Premier Prizes. Created in 1979 by the Pritzkers, a wealthy Chicago family who owns the Hyatt hotel chain, the prize of the same name has become the most prestigious of the numerous awards which recognize the career of an individual architect. An exhibition organized by the Art Institute of Chicago to celebrate the twentieth anniversary is the connecting thread in a critical tour through episodes and biographies of the architects of the century, which culminates in the most recent projects of the latest prizewinner, Norman Foster.
Eyes on the Prize
Stories of Architects:
Twenty Years of the Pritzker
from Johnson to Foster
Buildings: Projects and Realizations
Norman Foster in Motion. The experience gained from previous exemplary transport constructions has evolved into the creation of the vaulted terminal of Chek Lap Kok, which is the largest in the world; of a transport interchange for Millennium London which orchestrates traffic under a delta wing; and of a tube station in the same city that is both mechanical and organic. Architecture
· Colossal Scale
Hong Kong Airport
· Low Flying
· Glass Chrysalis
Canary Wharf StationNorman Foster on the Symbolic. The institutional container is linked to popular domain in the restoration of the old Berlin parliament, with a dome-viewing gallery which takes the people above the chamber; in a research center on a London campus, conceived as a giant atrium; and in the glazed, elliptic headquarters of the new administration of the British capital.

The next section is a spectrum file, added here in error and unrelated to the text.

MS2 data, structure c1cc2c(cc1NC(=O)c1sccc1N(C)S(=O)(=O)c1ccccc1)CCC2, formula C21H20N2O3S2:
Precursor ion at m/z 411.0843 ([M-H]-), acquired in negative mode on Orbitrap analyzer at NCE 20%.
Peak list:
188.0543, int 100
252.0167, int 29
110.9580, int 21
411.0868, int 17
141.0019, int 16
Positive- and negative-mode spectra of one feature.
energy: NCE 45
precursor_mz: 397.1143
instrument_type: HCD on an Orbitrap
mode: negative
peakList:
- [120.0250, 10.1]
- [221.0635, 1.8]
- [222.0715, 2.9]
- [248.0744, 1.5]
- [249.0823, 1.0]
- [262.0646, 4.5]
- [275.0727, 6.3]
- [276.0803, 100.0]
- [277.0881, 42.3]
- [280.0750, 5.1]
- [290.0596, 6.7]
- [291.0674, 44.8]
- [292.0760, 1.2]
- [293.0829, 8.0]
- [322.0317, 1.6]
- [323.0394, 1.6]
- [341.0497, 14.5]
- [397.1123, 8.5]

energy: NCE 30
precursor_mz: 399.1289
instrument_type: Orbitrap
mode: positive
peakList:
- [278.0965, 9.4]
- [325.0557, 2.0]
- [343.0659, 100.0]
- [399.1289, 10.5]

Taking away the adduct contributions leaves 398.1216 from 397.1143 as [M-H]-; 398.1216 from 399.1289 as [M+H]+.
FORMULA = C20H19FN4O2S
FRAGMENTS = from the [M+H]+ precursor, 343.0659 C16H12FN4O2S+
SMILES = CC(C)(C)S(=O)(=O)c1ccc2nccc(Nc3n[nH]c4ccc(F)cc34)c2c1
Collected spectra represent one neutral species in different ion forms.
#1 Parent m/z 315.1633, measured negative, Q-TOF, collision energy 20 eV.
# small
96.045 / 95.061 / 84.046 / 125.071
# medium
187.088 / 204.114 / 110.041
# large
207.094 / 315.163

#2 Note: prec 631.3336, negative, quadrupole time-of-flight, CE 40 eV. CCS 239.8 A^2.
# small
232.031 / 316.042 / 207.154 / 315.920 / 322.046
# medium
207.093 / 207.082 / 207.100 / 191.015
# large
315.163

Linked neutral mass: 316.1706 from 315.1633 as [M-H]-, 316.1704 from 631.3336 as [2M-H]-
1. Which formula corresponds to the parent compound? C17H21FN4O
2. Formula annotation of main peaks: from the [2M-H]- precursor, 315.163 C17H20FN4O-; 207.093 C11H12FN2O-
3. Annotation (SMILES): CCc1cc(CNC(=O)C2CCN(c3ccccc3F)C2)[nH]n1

· History Illuminated
Remodeling the Reichstag
· Social Nucleus
Imperial College Laboratories
· Elliptic Monument
Greater London Authority
Books, Exhibitions, Personalities
Labyrinths of Art. In Bilbao, the Americans Richard Serra and Frank Gehry engage in a muscular dialogue; and in Madrid, the Russian Kabakov unfolds his ‘Palace of Projects’ in the Retiro Park’s Palacio de Cristal. Art / Culture
Francisco Javier San Martín
Serra at the Guggenheim
Juan Antonio Ramírez
Kabakov’s UtopiasEssences and Presences. The lyrical language of Juan Navarro, which is being exhibited in Valencia, reconciles classicism and modernity as, in his time, did Dimitris Pikionis, whose complete works have just been published. Simón Marchán
Navarro Baldeweg at the IVAM
Francesco Dal Co
Pikionis and MemoryModern Archaelogy. Two books seek in the character of the young Charles-Édouard Jeanneret the genius of Le Corbusier, whose presence also feeds the life accounts of Óscar Niemeyer and Charlotte Perriand. Historietas de Focho
Erik Gunnar Asplund
Interiors, Design, Construction
Reinventing the House. The Dutch Ben van Berkel is inspired by the Möbius strip to systematize the diagram which describes domestic trajectories; the Swiss Herzog & De Meuron reinterpret a residential archetype using the twin resources of abstraction and matter; and the Portuguese Álvaro Siza builds a white fragmented residence from which to live the Atlantic landscape. Technique / Style
Ben van Berkel
Möbius House, Het Gooi
Herzog y De Meuron
Rudin House, Leymen